Non-Dependent Natural Economies
"Liberal economic doctrines idealise a constant expansion of market logic; neo-classic theory ultimately sees the outside to capitalism as an externality and market failure (without value). The outside is caused by the market, rather than already existing. Fleischer contends instead, based in the Marxist tradition of Wertkritik, that capitalism can never be total in its character (Fleischer, 2012: 25; Lehdonvirta and Castronova, 2014: 143).
Rosa Luxemburg stressed that capitalism needed a “non-capitalist social strata as a market for its surplus value, as a source of supply for its means of production and as a reservoir of labour power for its wage system”, but because of that, all “forms of production based upon a natural economy are of no use to capital” (Luxemburg, 1951: 368). Dependent outsides, rather than independent ones, could serve capital’s purposes. The natural economies that Luxemburg spoke of were self-sufficient and focused on the internal needs of the communities and, thus, did not produce surpluses of any kind. The problem with them from capital’s perspective was the lack of demand for external products and that they were not poised to work in ways that made it possible to acquire them in any reasonable scale. “Capitalism must therefore always and everywhere fight a battle of annihilation against every historical form of natural economy” (Luxemburg, 1951: 368–369).
Capital’s need to transform and shape its outside according to its needs leads to different forms of violence and sometimes (when capital needs an outside to be an inside) to a continuously and ongoing form of what Marx called primitive accumulation. De Angelis and others claims that primitive accumulation has a contemporary and ongoing role where the dissociation of people from the means of production can take many forms (De Angelis, 2008: 28–31). In recent times, David Harvey has pointed out that capital needs new realms of accumulation to ride out its own crises (Fuchs, 2014: 166).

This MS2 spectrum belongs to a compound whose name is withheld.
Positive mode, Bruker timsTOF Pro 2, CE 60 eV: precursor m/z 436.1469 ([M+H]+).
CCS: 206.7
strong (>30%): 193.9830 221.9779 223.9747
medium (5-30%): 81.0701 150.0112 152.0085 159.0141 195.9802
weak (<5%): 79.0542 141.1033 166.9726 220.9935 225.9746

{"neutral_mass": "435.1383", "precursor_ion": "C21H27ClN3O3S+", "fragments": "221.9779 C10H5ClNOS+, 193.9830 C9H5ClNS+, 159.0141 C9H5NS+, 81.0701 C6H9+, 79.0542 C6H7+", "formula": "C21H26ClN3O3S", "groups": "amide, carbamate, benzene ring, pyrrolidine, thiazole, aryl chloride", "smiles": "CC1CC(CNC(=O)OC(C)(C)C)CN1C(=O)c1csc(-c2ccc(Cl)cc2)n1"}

During the 20th Century, the outside to capital gradually became politically empowered. State regulations grew in importance after the Great Depression of the 1930s, the fundamental role of ecology was articulated by the environmental movement in the 1960s, and feminism focused on unpaid reproductive work and its importance for capitalism. Bio-politics and the connected bio-economy are today given more importance in academia than yesterday. Contemporary Marxism is informed by the experiences of these social struggles. But neo-liberal restoration has succeeded, through re-negotiations and struggles around value, non-value, exchange and use value, in creating new demarcation lines between the substantial and formal economy. Markets with their conflict-ridden and crises-prone developments have expanded, and earlier outsides have been manipulated and transformed into insides.
Luxemburg’s notion of non-dependent natural economies outside of capital provides a more dynamic perspective on peer production than the externality perspective of neoclassical theory. Scholz and Luxemburg enable an understanding of the potential for different political agencies and counter-powers to emerge from the outside of capital. From Scholz’s theories we can take away the importance of expanding the norms of what is not exchangeable, from 20th-Century history we can take the importance of peer production developing strategic alliances with the state, and from Luxemburg the insight that peer production threatens capitalism according to its degree of self-sufficiency as natural economy." (http://peerproduction.net/issues/issue-10-peer-production-and-work/peer-reviewed-papers/a-critical-political-economic-framework-for-peer-productions-relation-to-capitalism/)